Wilkins, John, A discovery of a new world : or a discourse tending to prove, that 'tis probable there may be another Habitable World in the Moon ; with a discourse concerning the Probability of a Passage thither; unto which is added, a discourse concerning a New Planet, tending to prove, that 'tis probable our earth is one of the Planets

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[11. PROP. V.]
[12. PROP. VI.]
[13. PROP. VII.]
[14. PROP. VIII.]
[15. PROP. IX.]
[16. PROP. X.]
[17. PROP. XI.]
[18. PROP. XII.]
[19. PROP. XIII.]
[20. PROP. XIV.]
[21. The Firſt Book. That the MOON May be a WORLD. The Firſt Propoſition, by way of Preface.]
[22. Sed vanus ſtolidis hæc omnia finxerit Error.]
[23. Solis lunæq; labores.]
[24. Cum fruſtra reſonant æra auxiliaria Lunæ.]
[25. Una laboranti poterit ſuccerrere Lunæ.]
[26. Gantus & è cælo poſſunt deducere Lunam.]
[27. Cantus & ſi curru lunam deducere tentant, Et facerent, ſi non æra repulſa ſonant.]
[28. PROP. II. That a Plurality of Worlds doth not contradict any Principle of Reaſon or Faith.]
[29. Æſtuas infelix auguſto limite mundi.]
[30. PROP. III. That the Heavens do not conſiſt of any ſuch pure Matter, which can priviledge them from the like Change and Corruption, as theſe Inferiour, Bodies are liable unto.]
[31. Necnon Oceano paſci phæbumque polumq; Gredimus.]
[32. PROP. IV. That the Moon is a Solid, Compacted, Opacous Body.]
[33. PROP. V. That the Moon hath not any Light of her own.]
[34. PROP. VI. That there is a World in the Moon, bath been the direct Opinion of many Ancient, with ſome Modern Mathematicians, and may probably de deduc’d from the Tenents of others.]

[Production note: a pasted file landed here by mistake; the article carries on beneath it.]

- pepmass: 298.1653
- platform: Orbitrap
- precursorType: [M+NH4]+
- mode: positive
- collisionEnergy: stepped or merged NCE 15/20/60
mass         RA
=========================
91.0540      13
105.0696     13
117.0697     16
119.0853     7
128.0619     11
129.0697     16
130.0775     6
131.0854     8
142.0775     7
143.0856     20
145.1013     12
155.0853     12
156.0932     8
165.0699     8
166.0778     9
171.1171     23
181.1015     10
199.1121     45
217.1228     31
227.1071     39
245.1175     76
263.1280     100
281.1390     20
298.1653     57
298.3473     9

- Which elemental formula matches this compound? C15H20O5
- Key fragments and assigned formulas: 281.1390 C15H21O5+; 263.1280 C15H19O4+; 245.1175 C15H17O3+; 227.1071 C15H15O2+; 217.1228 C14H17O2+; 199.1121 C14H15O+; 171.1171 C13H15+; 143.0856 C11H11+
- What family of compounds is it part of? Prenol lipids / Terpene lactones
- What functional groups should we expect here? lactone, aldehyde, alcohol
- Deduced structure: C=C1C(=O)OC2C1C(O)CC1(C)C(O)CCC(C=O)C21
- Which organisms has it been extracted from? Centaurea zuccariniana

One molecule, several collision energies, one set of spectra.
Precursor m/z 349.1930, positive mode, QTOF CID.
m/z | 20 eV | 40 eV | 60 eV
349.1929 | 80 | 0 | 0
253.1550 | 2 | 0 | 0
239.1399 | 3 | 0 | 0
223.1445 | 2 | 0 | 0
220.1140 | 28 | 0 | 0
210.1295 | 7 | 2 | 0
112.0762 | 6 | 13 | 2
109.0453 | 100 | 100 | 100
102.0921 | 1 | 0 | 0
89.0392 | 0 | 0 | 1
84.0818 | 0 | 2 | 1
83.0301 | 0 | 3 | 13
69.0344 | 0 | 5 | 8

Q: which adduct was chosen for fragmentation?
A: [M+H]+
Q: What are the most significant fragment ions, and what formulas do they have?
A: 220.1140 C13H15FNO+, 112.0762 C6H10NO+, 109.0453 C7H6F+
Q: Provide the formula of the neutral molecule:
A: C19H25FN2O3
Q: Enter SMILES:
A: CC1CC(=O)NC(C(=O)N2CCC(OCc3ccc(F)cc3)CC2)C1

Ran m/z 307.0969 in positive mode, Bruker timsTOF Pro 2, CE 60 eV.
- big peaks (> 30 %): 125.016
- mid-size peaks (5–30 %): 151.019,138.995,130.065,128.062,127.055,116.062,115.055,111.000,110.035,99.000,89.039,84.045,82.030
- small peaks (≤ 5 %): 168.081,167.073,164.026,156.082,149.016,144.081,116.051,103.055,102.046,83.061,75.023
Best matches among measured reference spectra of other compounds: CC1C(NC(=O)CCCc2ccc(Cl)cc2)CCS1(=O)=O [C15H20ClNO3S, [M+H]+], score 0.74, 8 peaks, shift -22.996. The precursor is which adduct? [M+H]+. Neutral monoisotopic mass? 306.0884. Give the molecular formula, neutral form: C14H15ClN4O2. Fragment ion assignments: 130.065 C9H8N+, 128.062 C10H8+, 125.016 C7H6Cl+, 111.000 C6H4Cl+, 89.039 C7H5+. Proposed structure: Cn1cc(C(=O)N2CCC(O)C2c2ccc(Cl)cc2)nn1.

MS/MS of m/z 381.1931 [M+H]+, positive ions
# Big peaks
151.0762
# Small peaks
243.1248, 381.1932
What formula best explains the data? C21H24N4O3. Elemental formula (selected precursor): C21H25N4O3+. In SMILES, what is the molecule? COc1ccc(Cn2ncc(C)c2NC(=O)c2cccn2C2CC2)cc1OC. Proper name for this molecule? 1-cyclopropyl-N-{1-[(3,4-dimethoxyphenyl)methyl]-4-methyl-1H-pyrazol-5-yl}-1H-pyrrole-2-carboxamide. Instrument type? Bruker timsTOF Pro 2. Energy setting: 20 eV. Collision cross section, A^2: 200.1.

[35. PROP. VII. That thoſe Spots and brighter parts, which by our ſight may be diſtinguiſhed in the Moon, do ſhew the difference betwixt the Sea and Land, in that other World.]
[36. PROP. VIII. The Spots repeſent the Sea, and the brighter parts the Land.]
[37. PROP. IX. That there are high Mountains, deep Vallies, and ſpacious Plains in the Body of the Moon.]
[38. PROP. X. That there is an Atmo-ſphæra, or an Orb of groſs, Vaporous Air, immediately encompaſſing the body of the Moon.]
[39. PROP. XI. That as their World is our Moon, ſo our World is their Moon.]
[40. Provehimur portu, terræque urbeſque recedunt.]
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That the Earth may be a Planet.
The reaſon of ſuch deceit may be this:
Motion being not a proper Object of the
Sight, nor belonging to any other peculiar
Senſe, muſt therefore be judged of by the
ſenſus communis, which is liable to miſtake
in this reſpect;
becauſe it apprehends the
Eye it ſelf to reſt immovable, whilſt it does
not feel any Effects of this Motion in the
Body:
As it is when a Man is carried in a
Ship;
ſo that Senſe is but an ill Judg of Na-
tural Secrets.
’Tis a good Rule of Plato,
EIS Τ ν{ου}ν ἀφορᾶνδ{εῖ} ΦιλόοοΦον {καὶ}μὴεις τ{ὴυ}
ὅψν A Philoſopher muſt not be carried
away by the bare appearance of things to
ſight, but muſt examine them by reaſon.
If
this were a good Conſequence, The Earth
does not move, becauſe it does not appear
ſo to us;
we might then as well argue, that
it does move when we go upon the Water;

according to the Verſe:

Provebimur portu, terræque, verbeſq; recedunt.

Or if ſuch Arguments would hold, it were
an eaſy matter to prove the Sun and Moon
not ſo big as a Hat, or the fixed Stars as a
Candle.
Yea, but if the Motions of the Heavens
Al. Roſſ.
be only apparent, and not real, then the
l. 1. ſect.1.
cap.1.
Motion of the Clouds will be ſo too, ſince
the Eye may be as well deceived in the one
as the other.
I anſwer: ’Tis all one, as if he ſhould in-
fer, that the ſenſe was miſtaken in every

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